April 24, 2024

Talisman – Don’t Play with Fyah      continues a forty year tradition of conscious British Roots Reggae

SUGAR SHACK RECORDS              17th March 2017

I offered the opinion recently that all right-thinking people like roots reggae and I’ll restate it. What could be better than deep beats, moving sweetly and skanking as conscious lyrics put the world to rights?

And what better as a first target than religion. Or as we say in Roots, “Relijan, killing in the name of the Lord”. Talkin’ Revolution is about ideological purity; don’t talk about revolution while working in the system. Africa and The Black Man are referenced and a great chorus melody is backed with horns. This is a wonderful return to form and many thanks to Sugar Shack Records of Bristol. Bristol was one of the two spiritual homes of the Roots reggae movement of the eighties (Birmingham was the other) and Sugar Shack have reissued albums of that era, along with lost tracks and a re-emergence of Talisman a few years ago. That was a decent album but this is a really good one – one that can hold its head up with greats like Burning Spear, Steel Pulse and Misty In Roots. Better still, it comes as a packed CD or double album. Half the package is seven lengthy and sturdy songs, half is dub reworkings of the same.

Mmmm, dub. Echoey, metallic chiming, snatches of lyric, bursts of horn. Perfect chilling music. These, along with the original songs are mixed by Dennis Bovell, doyen of almost every important reggae or reggae-influenced band – The Slits, The Pop Group, Steel Pulse, Aswad, etc.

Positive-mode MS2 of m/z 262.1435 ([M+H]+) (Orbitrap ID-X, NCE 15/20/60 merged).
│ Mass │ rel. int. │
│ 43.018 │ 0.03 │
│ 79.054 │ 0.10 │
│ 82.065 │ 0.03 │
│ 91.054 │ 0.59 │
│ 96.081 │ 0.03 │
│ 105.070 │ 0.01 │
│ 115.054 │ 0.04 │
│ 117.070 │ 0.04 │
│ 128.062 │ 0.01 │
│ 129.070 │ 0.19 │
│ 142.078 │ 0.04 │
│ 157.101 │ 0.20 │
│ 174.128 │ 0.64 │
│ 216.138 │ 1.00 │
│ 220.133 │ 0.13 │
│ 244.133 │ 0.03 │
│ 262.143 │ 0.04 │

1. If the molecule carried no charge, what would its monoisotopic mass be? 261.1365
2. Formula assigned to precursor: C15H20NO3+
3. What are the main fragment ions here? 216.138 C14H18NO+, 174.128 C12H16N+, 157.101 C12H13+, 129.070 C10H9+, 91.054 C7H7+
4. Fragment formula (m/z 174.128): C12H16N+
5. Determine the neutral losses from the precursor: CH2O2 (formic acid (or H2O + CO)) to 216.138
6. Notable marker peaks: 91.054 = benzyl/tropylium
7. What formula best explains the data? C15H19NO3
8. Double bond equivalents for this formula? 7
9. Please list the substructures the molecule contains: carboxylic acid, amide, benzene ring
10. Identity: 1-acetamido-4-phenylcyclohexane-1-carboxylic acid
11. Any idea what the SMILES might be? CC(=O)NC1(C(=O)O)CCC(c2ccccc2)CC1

Great songs, often name checking Ras Tafari and Emperor Haile Sellassie of Ethiopia. “She Look Like Reggae, but she was roots rock skanking, I’s gold and green”. Not at all sure what they mean but it ticks all the roots boxes and swings like the devil’s dick. Other songs are gentler – Don’t Play With Fyah swings sweetly and channels the sound of Aswad in their hit-making phase. Hear No Evil is throw away but fun – telling us to ‘be a conscious man’. The silly chorus of “wookie, wookie, oh” is great fun. Racism Never Sleep is true and calls for vigilance yet is hugely tuneful with electronic keys and percussion frills. The final track, Wheel and Come Again, skanks very nicely, bubbling along with great horn work.

It is slightly miraculous that this is a new album of new material, addressing all the key themes of Roots without being purely a nostalgia trip. These are still concerns tody and this is the sugared pill that keeps them in vision. That said; anyone who lived through the peak of British Roots Reggae will explode with happiness on hearing this.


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